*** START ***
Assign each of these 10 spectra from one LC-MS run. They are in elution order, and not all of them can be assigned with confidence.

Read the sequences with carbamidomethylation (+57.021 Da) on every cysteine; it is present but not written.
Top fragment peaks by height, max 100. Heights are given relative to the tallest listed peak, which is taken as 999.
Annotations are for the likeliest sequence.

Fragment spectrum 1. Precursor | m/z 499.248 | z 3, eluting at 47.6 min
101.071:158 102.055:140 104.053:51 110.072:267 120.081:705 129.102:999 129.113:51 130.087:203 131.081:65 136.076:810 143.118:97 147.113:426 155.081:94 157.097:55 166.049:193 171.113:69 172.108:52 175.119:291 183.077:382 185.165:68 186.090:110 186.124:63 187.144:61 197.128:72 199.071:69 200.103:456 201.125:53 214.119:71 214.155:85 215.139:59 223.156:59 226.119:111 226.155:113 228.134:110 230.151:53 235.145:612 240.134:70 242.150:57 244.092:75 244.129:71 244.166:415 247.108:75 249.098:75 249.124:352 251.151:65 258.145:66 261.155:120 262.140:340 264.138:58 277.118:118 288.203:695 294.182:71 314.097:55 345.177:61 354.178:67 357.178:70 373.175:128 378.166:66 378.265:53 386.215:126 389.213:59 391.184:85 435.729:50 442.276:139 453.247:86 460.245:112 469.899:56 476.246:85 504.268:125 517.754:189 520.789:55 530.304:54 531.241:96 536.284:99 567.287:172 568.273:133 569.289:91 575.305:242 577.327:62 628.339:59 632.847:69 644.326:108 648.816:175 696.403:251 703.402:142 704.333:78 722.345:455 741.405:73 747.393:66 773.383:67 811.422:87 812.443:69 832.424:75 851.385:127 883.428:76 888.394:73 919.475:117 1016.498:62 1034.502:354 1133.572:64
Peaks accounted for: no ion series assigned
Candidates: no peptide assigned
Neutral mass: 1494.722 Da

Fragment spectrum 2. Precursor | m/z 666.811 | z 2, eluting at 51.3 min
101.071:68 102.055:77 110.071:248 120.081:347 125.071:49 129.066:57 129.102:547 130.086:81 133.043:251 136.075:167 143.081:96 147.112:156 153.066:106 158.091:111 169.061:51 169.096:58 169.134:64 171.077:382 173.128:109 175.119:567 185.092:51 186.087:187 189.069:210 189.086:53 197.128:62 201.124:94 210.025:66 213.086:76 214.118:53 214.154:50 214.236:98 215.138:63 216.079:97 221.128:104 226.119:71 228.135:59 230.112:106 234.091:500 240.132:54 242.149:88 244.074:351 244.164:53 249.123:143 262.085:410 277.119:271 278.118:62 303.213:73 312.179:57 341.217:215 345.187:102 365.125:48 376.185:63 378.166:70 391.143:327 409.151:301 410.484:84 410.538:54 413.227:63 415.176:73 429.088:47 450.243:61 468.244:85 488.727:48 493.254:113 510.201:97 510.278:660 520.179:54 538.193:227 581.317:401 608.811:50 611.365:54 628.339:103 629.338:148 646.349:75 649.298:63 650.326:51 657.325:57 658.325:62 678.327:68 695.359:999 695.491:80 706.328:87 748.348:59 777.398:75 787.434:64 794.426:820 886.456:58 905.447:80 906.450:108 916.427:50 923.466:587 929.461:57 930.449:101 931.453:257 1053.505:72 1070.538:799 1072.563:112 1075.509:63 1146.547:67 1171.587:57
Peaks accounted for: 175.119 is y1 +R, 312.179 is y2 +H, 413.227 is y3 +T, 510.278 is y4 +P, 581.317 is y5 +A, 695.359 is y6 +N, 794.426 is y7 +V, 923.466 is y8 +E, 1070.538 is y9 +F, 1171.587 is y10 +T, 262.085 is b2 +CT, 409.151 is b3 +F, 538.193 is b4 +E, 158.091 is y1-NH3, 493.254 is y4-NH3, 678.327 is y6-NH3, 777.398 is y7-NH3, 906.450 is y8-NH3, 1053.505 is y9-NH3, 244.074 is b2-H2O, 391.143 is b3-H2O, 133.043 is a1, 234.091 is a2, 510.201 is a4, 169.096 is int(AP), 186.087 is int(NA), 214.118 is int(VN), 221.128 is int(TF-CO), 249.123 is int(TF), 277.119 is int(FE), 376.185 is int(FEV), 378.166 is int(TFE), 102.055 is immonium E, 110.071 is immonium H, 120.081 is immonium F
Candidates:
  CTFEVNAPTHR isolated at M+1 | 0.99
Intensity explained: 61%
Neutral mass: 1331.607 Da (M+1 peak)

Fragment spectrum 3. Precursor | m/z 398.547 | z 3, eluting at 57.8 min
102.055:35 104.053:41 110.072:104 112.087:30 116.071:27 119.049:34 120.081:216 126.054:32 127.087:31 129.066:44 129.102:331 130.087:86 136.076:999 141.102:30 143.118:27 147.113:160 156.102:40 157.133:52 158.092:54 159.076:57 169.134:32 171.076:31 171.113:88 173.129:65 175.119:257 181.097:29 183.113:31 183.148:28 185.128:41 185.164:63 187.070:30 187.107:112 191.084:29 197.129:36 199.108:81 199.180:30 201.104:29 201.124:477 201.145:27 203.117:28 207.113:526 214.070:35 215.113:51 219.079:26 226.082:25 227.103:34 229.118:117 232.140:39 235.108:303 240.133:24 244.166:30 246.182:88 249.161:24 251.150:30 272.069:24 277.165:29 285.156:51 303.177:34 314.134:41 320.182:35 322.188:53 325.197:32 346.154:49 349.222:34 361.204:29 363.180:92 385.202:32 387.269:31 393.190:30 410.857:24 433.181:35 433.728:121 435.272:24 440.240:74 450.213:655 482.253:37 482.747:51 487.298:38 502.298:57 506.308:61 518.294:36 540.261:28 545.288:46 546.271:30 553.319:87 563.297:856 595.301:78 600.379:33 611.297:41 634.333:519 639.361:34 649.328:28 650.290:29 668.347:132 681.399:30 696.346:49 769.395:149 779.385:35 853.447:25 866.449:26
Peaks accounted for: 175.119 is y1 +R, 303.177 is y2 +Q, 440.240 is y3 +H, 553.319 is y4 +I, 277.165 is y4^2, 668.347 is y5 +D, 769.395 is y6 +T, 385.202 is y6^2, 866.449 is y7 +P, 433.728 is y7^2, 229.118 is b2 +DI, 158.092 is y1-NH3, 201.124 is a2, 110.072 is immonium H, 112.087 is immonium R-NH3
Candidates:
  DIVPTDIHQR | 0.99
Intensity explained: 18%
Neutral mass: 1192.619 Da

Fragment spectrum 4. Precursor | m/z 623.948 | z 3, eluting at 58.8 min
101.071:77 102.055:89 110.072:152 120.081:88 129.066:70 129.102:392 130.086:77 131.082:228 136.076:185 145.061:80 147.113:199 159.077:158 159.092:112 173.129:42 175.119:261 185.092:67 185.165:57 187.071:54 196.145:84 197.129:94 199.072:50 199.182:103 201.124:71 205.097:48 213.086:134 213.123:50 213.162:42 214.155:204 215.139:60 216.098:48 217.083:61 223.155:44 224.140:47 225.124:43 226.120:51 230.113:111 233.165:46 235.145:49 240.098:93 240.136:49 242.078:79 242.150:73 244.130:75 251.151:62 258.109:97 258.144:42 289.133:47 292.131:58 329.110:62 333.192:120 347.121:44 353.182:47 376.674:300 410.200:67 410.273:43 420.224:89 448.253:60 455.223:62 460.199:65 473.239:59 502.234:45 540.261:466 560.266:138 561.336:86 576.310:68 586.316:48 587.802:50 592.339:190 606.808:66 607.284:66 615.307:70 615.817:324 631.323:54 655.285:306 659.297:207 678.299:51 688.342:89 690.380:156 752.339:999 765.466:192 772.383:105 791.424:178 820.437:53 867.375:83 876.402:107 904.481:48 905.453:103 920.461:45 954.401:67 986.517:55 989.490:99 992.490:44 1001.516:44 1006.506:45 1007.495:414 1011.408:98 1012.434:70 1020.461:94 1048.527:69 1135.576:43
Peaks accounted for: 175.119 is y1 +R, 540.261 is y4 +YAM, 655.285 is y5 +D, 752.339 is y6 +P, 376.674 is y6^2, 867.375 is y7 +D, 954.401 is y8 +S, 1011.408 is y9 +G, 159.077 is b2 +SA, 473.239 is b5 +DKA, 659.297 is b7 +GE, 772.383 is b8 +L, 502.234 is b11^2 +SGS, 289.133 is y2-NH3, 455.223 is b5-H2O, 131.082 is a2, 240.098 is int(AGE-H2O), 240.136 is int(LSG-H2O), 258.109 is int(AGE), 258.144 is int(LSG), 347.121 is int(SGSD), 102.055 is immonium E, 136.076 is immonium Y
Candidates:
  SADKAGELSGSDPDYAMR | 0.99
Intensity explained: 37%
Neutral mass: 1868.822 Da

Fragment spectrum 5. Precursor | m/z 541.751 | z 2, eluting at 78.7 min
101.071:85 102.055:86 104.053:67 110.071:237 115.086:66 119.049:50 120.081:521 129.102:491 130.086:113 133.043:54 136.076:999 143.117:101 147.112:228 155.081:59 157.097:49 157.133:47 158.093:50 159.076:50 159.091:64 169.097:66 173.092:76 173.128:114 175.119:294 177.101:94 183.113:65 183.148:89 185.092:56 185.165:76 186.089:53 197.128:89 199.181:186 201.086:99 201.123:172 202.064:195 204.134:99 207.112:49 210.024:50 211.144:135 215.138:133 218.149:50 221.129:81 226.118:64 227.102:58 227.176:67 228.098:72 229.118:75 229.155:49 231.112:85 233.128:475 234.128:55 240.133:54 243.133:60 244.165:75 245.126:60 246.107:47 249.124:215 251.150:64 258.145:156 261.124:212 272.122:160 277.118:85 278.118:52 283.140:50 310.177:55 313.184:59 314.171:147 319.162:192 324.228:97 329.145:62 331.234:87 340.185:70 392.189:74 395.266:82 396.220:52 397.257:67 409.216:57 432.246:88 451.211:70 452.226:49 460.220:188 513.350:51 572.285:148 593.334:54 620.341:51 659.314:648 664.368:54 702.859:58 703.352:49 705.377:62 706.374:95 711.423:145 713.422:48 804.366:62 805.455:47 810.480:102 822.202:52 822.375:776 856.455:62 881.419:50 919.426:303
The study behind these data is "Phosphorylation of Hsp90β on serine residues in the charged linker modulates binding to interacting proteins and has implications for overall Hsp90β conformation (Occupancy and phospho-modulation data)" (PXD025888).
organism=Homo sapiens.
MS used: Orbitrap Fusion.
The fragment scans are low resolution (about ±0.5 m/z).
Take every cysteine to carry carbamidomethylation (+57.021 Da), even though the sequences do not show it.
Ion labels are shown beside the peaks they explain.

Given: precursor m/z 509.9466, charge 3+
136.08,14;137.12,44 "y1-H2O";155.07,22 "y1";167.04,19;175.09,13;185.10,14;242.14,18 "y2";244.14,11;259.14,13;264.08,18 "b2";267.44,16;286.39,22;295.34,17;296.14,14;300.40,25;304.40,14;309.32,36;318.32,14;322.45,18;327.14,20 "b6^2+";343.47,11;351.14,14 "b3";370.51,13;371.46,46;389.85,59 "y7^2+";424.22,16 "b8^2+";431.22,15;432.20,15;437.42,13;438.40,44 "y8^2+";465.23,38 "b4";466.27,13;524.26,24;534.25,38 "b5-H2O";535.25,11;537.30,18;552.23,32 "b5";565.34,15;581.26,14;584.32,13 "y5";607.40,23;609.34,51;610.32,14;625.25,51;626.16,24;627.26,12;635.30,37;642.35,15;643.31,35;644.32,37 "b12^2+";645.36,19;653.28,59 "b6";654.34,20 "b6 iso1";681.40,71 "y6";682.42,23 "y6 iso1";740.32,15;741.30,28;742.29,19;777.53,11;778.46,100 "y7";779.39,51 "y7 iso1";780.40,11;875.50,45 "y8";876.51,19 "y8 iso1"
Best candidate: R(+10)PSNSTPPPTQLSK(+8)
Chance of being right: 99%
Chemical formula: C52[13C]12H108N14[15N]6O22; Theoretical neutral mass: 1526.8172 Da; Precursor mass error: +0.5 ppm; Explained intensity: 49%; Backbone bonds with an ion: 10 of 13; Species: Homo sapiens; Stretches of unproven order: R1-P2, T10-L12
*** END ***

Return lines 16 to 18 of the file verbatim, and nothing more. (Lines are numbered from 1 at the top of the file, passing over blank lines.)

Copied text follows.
Neutral mass: 1331.607 Da (M+1 peak)

Fragment spectrum 3. Precursor | m/z 398.547 | z 3, eluting at 57.8 min
102.055:35 104.053:41 110.072:104 112.087:30 116.071:27 119.049:34 120.081:216 126.054:32 127.087:31 129.066:44 129.102:331 130.087:86 136.076:999 141.102:30 143.118:27 147.113:160 156.102:40 157.133:52 158.092:54 159.076:57 169.134:32 171.076:31 171.113:88 173.129:65 175.119:257 181.097:29 183.113:31 183.148:28 185.128:41 185.164:63 187.070:30 187.107:112 191.084:29 197.129:36 199.108:81 199.180:30 201.104:29 201.124:477 201.145:27 203.117:28 207.113:526 214.070:35 215.113:51 219.079:26 226.082:25 227.103:34 229.118:117 232.140:39 235.108:303 240.133:24 244.166:30 246.182:88 249.161:24 251.150:30 272.069:24 277.165:29 285.156:51 303.177:34 314.134:41 320.182:35 322.188:53 325.197:32 346.154:49 349.222:34 361.204:29 363.180:92 385.202:32 387.269:31 393.190:30 410.857:24 433.181:35 433.728:121 435.272:24 440.240:74 450.213:655 482.253:37 482.747:51 487.298:38 502.298:57 506.308:61 518.294:36 540.261:28 545.288:46 546.271:30 553.319:87 563.297:856 595.301:78 600.379:33 611.297:41 634.333:519 639.361:34 649.328:28 650.290:29 668.347:132 681.399:30 696.346:49 769.395:149 779.385:35 853.447:25 866.449:26